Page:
****POE and the AMERICAN DREAM****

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How would Poe view the "American Dream"? Would he feel the average person today has achieved this "American Dream"?

-- Anonymous, January 03, 2001


Dr. Ripley,

An interesting question to contemplate, especially from some specific perspectives but there is unlikely to be a meaningful answer. Poe had his own "American Dream", complete literary independence, and was faithful in its pursuit up until his death in October of 1849. Regretfully, his failure to realize that dream was America's loss. However, if you mean to ask how Poe would view the materialistic dream of American's today, that is freedom from want, I dare say he would see it as little different than his time. Except, perhaps, that he may perceive the opportunities available to achieve this freedom are more abundant today.

Clearly, no one can say with certainty just what Poe's views would be for I would speculate that there are few of us that recognize what currently makes up the "American Dream." Presuming the fundamental precepts of our constitutional guarantees of liberty, justice and equality still apply, I think Edgar would be, shall we say, cynically amused that 150 years has proved to be little more than an inexorable passing of time. I do not mean to infer that Poe would not marvel at the incredible increase in our knowledge base as well as our technological advances in all the sciences, and the medical disciplines in particular. Who could possibly fail to be astounded at the limitless promise of completely mapping the human genome. I would speculate, however, that while Poe may be astonished at the progress of knowledge, he would most likely demonstrate little surprise for our lagging wisdom in the use of that knowledge.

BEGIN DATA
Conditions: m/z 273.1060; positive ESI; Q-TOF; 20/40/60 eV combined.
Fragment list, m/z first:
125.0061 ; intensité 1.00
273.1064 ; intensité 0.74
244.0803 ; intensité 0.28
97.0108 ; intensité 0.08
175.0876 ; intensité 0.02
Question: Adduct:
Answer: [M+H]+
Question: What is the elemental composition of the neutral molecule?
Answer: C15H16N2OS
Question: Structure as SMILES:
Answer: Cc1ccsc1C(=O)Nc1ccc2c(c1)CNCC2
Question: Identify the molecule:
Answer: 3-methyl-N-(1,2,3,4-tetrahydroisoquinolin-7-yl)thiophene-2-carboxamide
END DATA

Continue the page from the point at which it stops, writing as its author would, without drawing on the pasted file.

Would he feel the average person today has achieved this "American Dream"? Perhaps, but honestly, Dr. Ripley, I think that while he would certainly find some measure of appreciation for the improvements, the advances and the incremental social progress in our country over the last century and a half, he would not necessarily view that portion of mankind that occupies the North American continent as a model for the political or social ideal. I do believe he would agree that it remains the best available model, but with mankind as its most significant flaw.

Poe, with his circle of intellectual friends, often discussed mankind's relentless march toward perfection. A curious but interesting subject for the time and, unquestionably, a noble goal. I will not go into the obvious debate over how they may have reconciled the issue of slavery with the concept of mankind's purity for in my personal view, the mere existence of the former precludes the latter. In any event, Poe once wrote in a letter to his friend Dr. Thomas H. Chivers in July of 1844, "I disagree with you in what you say of man's advance towards perfection. Man is now only more active, not wiser, nor more happy, than he was 6000 years ago." In many respects, this observation still rings true today.

I realize this is a poor response to a specific question, but I wanted to thank you for raising an interesting topic and just got carried away. I have thought about it at length and have had some difficulty filtering my own views from my interpretations for those of Poe. Generally, I am much less pessimistic relative to mankind's progress, yet there are times when the words of history seem so well synchronized to today's events it gives one pause to rethink our capacity for understanding.

Be that as it may, I thank you once again.

Best Regards,

-- Anonymous, January 06, 2001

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